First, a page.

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Residents on west coast of Japan gather news from TV and ponder how to help.
Others from the Kobe area were also distressed to hear about an earthquake similar to what they experienced 16 years ago. Naoko Okada, a 23-year-old Kobe native, was in elementary school when the Great Hanshin quake crippled her city. “I understand how it feels,” she said. “When I watch the news of this disaster, it reminds me of first grade.”
Like many Japanese people living in regions that were not affected by last week’s earthquake and tsunami, she said she wants to help, but doesn’t know what she can do.
Naoki Togawa, an Osaka resident, also experienced the destruction and subsequent re-building of Kobe first-hand. He said the first 72 hours after the quake are the most critical. “Now is the time to find survivors and save people,” he said.
He said people who live in Kobe and nearby cities should help with the recovery and organize a volunteer effort. “The people in our area know the procedure because of the Great Hanshin earthquake.”
Frustration and depression hits Japan
Nozomi Ikeno, a teacher in Osaka, said she felt guilty to lead her normal life when so many are suffering in northeastern Japan. “We are thinking of anything we can do for them, but we cannot find much to do at the moment, so we feel frustrated,” she said.
She has also decided to save electricity when she found out about major power outages in the affected areas. “My friend in Akita prefecture [in northern Japan] had a blackout all night the day of the earthquake,” Ikeno said.
With phone lines down throughout the affected region, many are using email, Facebook and Twitter to send updates. On Monday, Facebook circulated an official message to Facebook users in Japan about scheduled blackouts in Tokyo and nearby regions. The message described three-hour-long blackouts in several prefectures and irregular train service in Tokyo.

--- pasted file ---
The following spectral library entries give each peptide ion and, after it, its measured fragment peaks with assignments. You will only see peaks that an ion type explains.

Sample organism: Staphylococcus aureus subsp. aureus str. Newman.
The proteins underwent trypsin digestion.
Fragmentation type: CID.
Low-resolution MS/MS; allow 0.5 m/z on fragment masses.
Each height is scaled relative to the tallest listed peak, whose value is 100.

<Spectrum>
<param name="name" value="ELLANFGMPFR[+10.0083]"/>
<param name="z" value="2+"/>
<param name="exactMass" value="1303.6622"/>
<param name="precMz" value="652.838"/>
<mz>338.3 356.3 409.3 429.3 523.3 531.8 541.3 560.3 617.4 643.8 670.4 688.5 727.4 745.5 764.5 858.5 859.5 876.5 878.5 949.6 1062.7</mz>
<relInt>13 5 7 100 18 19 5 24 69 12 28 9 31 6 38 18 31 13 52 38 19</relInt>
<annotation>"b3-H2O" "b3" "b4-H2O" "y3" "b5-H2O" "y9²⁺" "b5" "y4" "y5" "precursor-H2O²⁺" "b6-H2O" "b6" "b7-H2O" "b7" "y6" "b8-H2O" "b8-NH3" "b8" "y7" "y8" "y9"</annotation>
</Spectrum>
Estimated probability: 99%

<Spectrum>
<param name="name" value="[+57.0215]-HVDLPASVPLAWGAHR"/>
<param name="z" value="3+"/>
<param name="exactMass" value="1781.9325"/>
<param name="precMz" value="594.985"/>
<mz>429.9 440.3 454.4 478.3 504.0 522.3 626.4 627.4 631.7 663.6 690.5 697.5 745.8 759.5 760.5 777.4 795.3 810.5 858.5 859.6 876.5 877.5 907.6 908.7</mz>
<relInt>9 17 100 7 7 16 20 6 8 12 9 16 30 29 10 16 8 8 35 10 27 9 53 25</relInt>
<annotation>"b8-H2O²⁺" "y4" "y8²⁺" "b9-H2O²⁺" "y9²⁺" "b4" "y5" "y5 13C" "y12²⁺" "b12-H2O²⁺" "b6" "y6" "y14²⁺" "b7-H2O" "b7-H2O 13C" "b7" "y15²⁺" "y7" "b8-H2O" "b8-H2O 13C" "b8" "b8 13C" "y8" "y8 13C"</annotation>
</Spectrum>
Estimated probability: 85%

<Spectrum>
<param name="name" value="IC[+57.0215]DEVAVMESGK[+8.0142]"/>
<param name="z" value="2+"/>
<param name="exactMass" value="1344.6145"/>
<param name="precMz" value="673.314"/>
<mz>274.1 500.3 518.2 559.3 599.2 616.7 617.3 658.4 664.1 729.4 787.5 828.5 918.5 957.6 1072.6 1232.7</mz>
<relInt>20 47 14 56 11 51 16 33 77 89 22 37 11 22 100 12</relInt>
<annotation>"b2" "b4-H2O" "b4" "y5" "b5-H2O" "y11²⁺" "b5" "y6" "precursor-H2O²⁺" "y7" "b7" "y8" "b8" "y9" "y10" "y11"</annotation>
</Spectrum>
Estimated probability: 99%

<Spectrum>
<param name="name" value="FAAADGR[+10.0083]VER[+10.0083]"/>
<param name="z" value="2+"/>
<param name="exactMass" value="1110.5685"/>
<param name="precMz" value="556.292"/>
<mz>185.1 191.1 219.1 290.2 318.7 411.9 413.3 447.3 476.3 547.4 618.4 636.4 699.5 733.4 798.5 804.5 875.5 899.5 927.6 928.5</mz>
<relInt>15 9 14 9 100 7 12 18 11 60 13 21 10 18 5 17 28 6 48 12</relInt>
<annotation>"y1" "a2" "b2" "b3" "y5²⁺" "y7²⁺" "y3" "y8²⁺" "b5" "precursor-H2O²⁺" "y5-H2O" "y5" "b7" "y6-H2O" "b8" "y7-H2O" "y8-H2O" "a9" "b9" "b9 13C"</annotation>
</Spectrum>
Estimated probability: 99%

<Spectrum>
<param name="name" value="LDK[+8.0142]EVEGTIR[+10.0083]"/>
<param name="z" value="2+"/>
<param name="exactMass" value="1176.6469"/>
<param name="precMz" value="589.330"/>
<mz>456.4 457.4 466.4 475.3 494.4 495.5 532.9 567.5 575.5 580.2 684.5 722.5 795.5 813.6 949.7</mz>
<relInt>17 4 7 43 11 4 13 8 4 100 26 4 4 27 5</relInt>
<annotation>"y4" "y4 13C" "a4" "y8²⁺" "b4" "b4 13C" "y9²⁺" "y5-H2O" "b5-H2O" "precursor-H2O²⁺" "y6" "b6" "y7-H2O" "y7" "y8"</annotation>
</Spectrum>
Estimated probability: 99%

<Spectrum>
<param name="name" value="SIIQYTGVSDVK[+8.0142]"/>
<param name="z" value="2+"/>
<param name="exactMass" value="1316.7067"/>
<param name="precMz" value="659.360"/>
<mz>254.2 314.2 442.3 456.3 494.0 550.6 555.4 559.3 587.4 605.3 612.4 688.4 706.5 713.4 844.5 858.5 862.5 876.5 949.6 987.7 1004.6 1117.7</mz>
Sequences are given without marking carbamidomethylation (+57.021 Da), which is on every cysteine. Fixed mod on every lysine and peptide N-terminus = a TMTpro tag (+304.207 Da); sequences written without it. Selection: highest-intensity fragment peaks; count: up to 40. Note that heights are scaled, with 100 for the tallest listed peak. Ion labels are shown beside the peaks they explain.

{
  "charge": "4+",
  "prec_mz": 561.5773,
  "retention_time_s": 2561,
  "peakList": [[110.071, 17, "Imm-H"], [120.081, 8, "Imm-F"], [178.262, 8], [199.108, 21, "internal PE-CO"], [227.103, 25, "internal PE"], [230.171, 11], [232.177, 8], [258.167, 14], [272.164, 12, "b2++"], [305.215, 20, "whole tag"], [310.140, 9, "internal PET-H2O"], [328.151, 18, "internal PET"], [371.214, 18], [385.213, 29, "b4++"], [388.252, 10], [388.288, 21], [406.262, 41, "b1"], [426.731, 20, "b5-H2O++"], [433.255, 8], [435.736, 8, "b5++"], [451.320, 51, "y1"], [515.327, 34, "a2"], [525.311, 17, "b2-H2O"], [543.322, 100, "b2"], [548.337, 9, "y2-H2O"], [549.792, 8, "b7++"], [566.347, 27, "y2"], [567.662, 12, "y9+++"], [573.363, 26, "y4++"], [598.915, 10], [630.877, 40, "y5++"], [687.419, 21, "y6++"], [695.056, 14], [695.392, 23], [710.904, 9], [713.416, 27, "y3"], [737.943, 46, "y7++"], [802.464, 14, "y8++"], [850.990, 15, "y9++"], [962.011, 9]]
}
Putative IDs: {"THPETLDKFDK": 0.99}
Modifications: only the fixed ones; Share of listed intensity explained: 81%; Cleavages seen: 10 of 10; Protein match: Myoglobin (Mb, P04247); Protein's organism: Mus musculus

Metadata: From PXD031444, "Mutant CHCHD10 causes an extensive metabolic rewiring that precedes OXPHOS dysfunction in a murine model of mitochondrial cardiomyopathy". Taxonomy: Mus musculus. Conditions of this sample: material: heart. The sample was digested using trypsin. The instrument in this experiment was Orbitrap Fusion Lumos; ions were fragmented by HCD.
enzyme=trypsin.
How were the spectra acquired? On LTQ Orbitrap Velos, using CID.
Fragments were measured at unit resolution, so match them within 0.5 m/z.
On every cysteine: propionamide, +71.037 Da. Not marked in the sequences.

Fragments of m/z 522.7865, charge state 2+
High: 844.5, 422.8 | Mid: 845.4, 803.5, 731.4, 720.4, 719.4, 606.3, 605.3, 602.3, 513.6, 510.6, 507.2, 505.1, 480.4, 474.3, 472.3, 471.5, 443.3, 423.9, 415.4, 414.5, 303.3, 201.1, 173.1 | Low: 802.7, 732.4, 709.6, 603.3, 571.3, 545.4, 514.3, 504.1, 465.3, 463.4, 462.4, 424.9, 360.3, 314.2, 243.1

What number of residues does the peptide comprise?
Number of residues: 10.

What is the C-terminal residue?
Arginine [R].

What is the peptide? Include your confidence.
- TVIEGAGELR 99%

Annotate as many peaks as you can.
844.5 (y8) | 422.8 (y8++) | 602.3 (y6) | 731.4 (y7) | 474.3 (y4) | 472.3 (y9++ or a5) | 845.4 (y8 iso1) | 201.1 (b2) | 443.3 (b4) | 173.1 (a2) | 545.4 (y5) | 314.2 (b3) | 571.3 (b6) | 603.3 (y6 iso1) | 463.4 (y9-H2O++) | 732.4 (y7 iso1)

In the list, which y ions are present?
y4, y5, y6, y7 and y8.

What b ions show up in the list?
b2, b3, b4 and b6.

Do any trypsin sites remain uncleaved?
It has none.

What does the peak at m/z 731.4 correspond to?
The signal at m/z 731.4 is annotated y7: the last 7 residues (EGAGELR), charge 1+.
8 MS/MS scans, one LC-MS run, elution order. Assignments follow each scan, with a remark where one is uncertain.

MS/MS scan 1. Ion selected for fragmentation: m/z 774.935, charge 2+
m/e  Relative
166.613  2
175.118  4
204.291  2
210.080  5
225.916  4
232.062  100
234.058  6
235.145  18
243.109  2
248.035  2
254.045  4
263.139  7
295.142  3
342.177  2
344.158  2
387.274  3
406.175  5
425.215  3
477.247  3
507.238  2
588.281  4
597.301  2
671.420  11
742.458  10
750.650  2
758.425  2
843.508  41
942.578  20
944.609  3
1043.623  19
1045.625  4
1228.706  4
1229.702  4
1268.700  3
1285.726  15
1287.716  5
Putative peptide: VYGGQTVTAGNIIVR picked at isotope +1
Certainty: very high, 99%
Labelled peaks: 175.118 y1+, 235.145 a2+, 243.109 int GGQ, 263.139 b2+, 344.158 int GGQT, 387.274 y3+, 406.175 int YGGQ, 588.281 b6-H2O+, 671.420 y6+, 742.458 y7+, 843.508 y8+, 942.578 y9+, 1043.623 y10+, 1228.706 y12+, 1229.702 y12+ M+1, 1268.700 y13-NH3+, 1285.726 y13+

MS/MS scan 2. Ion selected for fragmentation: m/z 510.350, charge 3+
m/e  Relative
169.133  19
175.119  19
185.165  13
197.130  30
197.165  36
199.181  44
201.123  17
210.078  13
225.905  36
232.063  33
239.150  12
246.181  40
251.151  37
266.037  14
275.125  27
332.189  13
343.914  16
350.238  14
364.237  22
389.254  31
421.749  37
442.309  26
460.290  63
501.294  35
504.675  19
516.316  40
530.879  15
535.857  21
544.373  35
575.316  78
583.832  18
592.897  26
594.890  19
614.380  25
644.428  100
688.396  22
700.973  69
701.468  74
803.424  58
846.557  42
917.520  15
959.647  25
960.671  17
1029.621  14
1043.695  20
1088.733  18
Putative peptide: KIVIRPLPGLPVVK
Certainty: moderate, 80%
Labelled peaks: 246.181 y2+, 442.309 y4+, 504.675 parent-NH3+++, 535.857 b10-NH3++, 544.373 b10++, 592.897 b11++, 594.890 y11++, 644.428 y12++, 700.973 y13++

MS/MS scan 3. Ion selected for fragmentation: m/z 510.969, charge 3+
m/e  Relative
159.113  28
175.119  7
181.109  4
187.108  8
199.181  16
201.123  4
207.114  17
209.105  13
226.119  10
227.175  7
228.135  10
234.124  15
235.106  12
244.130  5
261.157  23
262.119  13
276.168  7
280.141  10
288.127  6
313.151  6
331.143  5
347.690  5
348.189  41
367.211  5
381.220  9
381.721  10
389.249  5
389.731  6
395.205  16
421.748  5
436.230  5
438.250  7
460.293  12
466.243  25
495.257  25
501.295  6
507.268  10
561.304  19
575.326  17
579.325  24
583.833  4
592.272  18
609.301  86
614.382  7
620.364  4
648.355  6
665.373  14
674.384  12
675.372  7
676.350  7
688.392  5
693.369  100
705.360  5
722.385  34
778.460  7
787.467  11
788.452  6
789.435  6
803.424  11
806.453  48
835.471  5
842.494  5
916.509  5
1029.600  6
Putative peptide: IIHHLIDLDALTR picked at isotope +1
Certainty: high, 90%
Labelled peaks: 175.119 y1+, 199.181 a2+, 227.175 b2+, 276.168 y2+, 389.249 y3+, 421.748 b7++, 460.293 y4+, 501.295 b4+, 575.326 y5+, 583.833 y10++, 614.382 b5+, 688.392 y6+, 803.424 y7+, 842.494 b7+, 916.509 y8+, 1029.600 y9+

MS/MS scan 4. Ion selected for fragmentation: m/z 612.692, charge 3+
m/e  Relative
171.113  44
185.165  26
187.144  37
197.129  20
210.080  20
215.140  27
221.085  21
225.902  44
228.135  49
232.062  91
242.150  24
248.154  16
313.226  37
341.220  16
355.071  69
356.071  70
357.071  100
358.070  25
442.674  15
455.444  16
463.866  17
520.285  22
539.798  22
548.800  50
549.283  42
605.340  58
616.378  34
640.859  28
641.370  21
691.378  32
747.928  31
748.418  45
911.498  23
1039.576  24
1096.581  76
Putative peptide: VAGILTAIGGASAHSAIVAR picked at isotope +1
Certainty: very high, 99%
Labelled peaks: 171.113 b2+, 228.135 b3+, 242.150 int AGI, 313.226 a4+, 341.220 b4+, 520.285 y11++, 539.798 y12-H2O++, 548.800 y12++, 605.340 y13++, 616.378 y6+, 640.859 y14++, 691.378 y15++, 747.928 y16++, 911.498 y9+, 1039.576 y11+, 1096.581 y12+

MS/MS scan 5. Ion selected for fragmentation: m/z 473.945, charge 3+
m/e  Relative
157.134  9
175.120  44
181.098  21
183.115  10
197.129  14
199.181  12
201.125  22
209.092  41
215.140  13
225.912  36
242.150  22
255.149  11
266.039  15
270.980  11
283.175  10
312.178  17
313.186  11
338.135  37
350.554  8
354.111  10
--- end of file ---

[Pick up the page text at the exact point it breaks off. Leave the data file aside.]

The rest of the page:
Residents here want to try to help affected areas by using less electricity, although it's not certain whether these measures will help. “I’m saving electricity by not using it at all. I’m not turning on anything,” said 18-year-old Miyu Nomura inside a shopping center near Kanazawa. Nomura said she will begin college next month in nearby Niigata prefecture, an area that was badly damaged by the earthquake. Her mother and grandmother stood next to her, and explained how they were worried about sending their daughter to an area that is still experiencing serious aftershocks.
People in other parts of Japan are depressed, shocked and saddened by the news, especially since they are unable to travel to the epicenter and help with the rescue. “Watching the television made me very sad, and I heard the damage was getting worse and worse,” Ikeno said.
Many are also scared what will happen next. Fear of more earthquakes and radiation around nuclear power plants has worried people all over the country.
“This is a major catastrophe in Japan," said Naoki Togawa of Osaka. "The entire country is in jeopardy.”
Monica Narang contributed reporting from Osaka.